Since KPI’s predecessor company had repeatedly integrated, KPI’s three businesses were placed under the cover of different parent companies in the parent company, and they had no choice but to use different production management systems. However, as long as it is one company, it cannot be processed until it is finally consolidated into one. As a result, the people in charge of management of the three projects would meet on a fixed day every month and stay late to do the counting manually.
Trinity still exists
Triggered by the year 2000 problem, which was said to be a risk of computer malfunction, we petitioned the parent company to introduce a unique system for production management in the mechanical business. In addition to supplying parts internally and to the parent company, the mechanical business is also involved in parts processing for external customers, so “It was difficult to respond only with the management system provided by the parent company” – Mr. Tetsuya Sano (Section manager of the mechanical business).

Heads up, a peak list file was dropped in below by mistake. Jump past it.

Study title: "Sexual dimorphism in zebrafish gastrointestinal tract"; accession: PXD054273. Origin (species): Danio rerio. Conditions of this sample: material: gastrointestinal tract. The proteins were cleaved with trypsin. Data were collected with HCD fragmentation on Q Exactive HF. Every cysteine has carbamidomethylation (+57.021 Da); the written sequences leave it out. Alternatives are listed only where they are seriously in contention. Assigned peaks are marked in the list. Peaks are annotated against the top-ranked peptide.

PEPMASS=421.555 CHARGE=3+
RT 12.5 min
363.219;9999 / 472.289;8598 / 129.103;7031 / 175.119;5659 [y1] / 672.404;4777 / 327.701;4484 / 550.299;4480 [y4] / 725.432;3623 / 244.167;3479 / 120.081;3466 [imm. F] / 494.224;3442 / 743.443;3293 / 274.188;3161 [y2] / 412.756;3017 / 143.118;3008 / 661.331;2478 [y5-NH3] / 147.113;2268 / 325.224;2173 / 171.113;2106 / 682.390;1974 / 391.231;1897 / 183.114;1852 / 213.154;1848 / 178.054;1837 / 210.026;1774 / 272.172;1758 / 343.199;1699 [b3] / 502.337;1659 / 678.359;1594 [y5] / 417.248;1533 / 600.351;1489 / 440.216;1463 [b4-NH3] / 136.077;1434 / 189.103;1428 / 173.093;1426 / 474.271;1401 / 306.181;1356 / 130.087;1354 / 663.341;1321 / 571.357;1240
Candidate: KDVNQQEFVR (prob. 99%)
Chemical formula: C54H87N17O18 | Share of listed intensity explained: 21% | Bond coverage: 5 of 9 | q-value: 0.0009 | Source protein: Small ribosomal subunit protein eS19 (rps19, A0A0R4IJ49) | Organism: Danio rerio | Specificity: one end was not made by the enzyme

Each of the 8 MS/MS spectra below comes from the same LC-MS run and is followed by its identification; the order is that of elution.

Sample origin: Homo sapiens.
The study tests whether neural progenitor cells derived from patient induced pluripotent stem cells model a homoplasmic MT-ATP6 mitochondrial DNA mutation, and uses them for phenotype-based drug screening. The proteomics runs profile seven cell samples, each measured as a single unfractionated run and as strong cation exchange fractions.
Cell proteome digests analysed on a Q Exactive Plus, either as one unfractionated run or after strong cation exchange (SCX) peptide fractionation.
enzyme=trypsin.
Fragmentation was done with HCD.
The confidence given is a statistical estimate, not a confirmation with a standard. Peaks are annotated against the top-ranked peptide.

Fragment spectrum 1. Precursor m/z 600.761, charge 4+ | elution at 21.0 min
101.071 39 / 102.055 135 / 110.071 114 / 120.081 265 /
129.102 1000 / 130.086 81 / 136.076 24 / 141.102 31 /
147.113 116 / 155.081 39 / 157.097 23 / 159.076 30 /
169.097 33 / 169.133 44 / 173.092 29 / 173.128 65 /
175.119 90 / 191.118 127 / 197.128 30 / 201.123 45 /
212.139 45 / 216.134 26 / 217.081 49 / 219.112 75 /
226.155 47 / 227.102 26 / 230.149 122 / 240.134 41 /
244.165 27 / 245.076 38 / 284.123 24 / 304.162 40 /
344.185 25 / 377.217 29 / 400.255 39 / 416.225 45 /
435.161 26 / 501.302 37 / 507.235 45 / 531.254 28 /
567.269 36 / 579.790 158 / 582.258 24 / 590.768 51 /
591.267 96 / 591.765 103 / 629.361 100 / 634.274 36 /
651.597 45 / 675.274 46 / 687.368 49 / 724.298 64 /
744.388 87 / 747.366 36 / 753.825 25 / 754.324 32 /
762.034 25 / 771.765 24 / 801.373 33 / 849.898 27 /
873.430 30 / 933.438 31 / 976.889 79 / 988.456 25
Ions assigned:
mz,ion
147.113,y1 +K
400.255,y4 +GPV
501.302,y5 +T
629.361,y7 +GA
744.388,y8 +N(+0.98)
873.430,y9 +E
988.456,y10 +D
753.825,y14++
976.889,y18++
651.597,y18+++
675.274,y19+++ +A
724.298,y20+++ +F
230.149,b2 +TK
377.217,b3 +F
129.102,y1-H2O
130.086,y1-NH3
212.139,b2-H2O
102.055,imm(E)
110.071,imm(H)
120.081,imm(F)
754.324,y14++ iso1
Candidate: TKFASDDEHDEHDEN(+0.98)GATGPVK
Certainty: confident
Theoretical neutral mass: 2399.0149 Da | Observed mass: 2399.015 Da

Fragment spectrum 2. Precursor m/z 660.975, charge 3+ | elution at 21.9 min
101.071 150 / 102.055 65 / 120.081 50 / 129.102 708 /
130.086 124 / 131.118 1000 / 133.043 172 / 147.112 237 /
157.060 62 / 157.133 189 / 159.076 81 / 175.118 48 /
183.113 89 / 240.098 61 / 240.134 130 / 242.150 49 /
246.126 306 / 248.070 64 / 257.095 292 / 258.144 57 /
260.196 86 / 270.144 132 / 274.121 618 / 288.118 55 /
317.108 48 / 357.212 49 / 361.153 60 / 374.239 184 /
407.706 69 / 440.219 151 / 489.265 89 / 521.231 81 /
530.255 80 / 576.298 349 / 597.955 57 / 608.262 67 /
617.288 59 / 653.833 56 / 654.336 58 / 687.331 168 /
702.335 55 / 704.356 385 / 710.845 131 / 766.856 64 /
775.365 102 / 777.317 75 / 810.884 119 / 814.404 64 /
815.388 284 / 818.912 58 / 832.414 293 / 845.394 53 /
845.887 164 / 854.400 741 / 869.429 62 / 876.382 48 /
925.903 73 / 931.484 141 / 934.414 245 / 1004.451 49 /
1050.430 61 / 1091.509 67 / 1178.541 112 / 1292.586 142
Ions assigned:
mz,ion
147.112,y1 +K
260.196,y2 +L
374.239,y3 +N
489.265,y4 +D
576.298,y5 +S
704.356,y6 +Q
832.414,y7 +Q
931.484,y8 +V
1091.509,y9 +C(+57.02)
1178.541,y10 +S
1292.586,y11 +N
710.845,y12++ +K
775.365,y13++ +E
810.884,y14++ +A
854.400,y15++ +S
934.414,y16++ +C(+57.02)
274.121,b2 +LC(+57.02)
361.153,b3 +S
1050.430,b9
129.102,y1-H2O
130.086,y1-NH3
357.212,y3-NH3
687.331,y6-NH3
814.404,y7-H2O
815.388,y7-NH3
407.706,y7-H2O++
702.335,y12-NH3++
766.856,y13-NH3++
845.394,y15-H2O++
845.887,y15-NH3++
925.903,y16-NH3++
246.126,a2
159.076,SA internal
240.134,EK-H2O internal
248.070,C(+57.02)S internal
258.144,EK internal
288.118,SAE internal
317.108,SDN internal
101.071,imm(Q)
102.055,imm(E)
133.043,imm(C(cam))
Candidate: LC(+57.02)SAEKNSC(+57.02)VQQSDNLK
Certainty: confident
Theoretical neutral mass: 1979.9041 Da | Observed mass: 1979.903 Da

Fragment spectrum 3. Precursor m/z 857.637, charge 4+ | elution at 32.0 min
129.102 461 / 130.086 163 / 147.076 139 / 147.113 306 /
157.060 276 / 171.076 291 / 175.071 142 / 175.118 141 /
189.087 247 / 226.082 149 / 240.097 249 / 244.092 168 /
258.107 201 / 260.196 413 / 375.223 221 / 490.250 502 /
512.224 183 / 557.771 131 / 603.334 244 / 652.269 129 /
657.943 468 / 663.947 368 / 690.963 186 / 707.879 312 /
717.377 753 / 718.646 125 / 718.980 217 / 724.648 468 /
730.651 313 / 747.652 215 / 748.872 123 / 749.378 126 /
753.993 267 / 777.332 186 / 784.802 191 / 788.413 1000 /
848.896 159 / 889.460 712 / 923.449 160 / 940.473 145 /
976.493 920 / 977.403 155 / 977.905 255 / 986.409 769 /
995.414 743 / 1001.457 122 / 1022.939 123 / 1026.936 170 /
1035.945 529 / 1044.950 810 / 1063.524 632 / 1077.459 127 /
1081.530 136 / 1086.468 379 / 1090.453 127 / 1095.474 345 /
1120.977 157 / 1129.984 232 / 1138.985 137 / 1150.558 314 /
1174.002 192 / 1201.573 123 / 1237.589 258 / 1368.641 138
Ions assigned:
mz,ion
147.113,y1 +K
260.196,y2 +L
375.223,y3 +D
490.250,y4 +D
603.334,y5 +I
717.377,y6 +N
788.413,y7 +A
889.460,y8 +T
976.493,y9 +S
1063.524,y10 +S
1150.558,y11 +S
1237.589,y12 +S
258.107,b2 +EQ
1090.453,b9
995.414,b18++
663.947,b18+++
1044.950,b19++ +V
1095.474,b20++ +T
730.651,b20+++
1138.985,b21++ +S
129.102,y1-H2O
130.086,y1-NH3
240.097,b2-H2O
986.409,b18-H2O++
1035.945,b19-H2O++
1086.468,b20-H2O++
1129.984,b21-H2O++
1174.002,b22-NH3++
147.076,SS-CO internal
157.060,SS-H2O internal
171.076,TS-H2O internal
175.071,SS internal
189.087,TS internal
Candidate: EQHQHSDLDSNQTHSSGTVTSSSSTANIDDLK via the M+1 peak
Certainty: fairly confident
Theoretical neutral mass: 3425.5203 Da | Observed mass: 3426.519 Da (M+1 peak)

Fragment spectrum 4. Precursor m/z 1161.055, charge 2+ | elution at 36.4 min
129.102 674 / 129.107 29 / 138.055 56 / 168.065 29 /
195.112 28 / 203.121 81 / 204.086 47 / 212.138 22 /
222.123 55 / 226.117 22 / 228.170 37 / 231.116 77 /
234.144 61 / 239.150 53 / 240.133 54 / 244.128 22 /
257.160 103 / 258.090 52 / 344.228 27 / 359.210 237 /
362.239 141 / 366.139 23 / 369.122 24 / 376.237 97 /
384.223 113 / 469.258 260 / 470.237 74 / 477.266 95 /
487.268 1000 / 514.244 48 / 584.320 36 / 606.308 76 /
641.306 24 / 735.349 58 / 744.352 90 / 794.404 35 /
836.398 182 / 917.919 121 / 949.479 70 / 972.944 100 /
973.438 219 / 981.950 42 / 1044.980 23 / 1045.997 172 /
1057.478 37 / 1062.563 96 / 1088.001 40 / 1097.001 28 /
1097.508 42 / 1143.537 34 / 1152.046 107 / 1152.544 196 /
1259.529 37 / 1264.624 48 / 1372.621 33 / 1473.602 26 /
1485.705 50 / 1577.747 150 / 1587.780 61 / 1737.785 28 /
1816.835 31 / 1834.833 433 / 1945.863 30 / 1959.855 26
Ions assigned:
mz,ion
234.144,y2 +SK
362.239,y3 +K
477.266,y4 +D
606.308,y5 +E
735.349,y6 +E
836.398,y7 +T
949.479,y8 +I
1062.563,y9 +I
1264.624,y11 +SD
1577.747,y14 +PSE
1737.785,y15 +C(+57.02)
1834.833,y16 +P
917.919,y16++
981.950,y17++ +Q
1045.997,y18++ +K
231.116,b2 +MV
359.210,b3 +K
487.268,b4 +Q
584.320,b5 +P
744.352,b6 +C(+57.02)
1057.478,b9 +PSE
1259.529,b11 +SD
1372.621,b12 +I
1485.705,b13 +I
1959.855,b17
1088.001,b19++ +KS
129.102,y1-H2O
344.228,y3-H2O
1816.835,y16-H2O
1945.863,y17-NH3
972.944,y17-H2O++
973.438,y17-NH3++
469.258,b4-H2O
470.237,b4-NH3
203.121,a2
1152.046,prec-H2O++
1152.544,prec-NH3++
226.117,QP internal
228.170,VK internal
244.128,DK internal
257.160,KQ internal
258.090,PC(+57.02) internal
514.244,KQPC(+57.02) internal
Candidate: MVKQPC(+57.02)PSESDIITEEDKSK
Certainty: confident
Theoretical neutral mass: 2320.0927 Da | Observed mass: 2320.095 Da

In 2005, following on from the mechanical business, they introduced the same system to the unit business. “Actually, when the mechanics introduced the system, my friends had mentioned TPiCS as a possible candidate, but it was a production management system recommended by the parent company, so we had no choice but to use another company’s product.” said Mr. Yoshihiro Tsujii, who was in charge of managing the unit business and was an advisor to the information system section of the management department.
By introducing the system in-house, the freedom has been more than before, but accounting processing and order processing between businesses still had to be done manually. The other implementation business remained the same as the parent company’s system, and the internal production management system continued to be a Three different structure. Unfortunately, a few years later, the system implemented by the mechanical business and the unit business ended up in a situation where the system maker withdrew from the business, and no matter what happened, they could not receive service.